Geodynamics and Basin Studies

Salt Influenced Rift Basins (SIRB)

The Salt Influenced Rift Basins (SIRB) project, sponsored by Statoil, examines rift tectonics and sedimentation on the Norwegian Continental Shelf, focusing on rift basin structural style and evolution and the rift-climax sedimentary response in areas where structure is influenced by the presence of a detachment horizon in pre-rift salt.

Main content

Models of fault growth, in which variations in slip history along individual fault arrays are explained through growth, interaction and linkage of initially isolated segments, are now well established.  This process of fault array evolution explains many of the first order features observed in sediment supply, sediment transport pathways and gross depositional environments within rift basins. However, the resulting tectono-stratigraphic models have largely been derived from studies of relatively simple, basement-involved normal faulting.  In contrast, subsurface and discrete element modelling studies suggest markedly different fault growth histories and structural styles may be related to the heterogeneity of the cover succession, particularly where the cover contains rheologically weak units composed of mudstone or salt.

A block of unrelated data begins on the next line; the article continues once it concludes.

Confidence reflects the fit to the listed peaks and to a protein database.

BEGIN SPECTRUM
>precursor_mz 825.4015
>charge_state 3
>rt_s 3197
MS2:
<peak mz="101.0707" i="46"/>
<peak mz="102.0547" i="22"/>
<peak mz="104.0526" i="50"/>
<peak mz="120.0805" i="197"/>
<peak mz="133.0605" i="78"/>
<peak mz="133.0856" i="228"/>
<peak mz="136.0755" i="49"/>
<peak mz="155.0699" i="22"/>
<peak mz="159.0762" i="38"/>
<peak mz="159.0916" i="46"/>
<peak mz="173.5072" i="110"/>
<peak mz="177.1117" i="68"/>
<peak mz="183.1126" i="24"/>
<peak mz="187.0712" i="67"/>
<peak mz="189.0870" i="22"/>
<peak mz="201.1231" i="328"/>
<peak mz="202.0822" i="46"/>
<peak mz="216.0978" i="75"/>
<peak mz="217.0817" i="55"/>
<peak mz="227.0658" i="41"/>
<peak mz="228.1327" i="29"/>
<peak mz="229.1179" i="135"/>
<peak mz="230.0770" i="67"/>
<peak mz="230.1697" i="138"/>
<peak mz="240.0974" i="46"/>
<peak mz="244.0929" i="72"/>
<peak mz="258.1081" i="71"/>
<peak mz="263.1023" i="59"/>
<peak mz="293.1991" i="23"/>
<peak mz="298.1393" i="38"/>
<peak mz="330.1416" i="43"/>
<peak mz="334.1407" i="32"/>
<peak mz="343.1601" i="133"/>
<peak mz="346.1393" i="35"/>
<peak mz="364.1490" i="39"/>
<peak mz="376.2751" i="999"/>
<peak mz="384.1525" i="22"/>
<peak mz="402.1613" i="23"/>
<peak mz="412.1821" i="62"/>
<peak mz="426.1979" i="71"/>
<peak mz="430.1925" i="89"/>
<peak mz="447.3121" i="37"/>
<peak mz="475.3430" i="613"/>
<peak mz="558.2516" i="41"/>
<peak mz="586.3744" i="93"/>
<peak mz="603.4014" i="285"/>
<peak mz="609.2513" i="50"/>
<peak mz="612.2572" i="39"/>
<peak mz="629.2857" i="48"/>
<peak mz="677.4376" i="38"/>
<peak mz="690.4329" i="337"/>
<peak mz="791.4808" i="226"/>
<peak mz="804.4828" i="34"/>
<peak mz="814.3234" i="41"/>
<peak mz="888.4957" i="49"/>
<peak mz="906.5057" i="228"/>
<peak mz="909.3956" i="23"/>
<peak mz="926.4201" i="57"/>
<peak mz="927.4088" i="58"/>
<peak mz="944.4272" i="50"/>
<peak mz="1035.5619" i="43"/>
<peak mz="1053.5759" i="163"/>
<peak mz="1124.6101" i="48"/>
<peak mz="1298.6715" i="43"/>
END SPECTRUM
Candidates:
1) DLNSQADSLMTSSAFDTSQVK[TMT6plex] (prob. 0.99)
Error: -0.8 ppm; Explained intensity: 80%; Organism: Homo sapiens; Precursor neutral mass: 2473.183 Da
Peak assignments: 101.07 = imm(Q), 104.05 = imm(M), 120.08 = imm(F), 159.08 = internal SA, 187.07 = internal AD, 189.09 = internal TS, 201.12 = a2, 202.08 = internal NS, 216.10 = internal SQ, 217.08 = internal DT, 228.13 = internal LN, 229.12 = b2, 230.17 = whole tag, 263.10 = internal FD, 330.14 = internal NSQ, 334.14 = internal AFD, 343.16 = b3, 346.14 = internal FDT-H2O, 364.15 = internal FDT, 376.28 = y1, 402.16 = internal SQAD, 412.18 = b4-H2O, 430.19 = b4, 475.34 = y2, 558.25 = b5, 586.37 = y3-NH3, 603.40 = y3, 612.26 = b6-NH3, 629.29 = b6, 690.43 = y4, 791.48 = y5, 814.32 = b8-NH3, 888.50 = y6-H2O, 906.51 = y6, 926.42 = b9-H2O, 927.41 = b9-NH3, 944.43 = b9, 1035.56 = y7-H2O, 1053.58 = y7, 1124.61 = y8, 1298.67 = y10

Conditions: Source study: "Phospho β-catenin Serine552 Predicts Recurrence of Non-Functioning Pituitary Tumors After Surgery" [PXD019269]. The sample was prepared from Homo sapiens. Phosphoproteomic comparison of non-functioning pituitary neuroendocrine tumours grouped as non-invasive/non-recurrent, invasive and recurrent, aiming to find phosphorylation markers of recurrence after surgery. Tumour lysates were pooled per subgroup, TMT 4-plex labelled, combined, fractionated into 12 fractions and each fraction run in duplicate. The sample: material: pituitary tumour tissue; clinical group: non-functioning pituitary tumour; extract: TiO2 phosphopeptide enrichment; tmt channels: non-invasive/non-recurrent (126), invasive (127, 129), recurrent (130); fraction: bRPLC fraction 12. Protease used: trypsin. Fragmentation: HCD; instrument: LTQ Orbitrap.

The specific case studies chosen in the SIRB project are i) late Jurassic of the Halten Terrace area, and ii) late Jurassic of the South Viking Graben. These areas were chosen because they link to asset priorities within the project sponsors (Statoil) and because they allow the development of generic research concepts that provide insights into salt-influenced rift tectonics and sedimentation. We use spatially extensive, integrated 3D seismic and well databases to increase fundamental understanding of the structural evolution and sedimentary response at a rift-wide scale.


Researchers working on this project:

Rob Gawthorpe

Gavin Elliott